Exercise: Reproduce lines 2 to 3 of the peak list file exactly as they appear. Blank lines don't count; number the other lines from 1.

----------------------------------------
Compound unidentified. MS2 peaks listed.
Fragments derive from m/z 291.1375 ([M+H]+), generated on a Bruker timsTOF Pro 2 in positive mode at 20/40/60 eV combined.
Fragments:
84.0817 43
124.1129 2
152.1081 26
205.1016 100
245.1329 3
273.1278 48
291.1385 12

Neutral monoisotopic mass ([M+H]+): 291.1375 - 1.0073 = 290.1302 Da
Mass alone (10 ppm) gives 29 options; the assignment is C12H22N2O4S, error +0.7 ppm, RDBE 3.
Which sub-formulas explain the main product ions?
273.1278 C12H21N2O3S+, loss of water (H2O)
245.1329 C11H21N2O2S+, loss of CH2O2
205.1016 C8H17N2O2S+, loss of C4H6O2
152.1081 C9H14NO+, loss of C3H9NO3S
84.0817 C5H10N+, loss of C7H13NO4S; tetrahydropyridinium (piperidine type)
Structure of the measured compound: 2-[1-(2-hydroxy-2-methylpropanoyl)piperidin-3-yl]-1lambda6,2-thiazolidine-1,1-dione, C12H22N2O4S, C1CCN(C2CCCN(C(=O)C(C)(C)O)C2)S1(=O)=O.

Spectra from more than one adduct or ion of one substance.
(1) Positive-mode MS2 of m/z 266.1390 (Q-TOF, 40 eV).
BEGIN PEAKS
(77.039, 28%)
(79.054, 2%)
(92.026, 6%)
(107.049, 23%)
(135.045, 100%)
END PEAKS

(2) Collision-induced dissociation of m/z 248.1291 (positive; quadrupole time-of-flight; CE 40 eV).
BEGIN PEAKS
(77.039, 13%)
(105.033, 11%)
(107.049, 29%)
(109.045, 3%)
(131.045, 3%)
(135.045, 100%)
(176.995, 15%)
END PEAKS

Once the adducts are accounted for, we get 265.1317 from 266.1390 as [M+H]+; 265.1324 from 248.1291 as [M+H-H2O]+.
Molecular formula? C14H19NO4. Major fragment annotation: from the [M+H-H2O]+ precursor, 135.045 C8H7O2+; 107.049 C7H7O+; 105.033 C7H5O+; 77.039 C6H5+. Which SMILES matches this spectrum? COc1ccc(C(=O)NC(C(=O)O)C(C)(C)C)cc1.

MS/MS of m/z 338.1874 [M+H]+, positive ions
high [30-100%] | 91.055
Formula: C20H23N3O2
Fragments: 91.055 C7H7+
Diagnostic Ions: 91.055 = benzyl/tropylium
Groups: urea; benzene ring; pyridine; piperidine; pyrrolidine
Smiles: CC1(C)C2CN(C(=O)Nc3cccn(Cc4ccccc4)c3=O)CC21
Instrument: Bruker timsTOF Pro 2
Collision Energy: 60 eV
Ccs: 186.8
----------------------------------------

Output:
Fragments derive from m/z 291.1375 ([M+H]+), generated on a Bruker timsTOF Pro 2 in positive mode at 20/40/60 eV combined.
Fragments: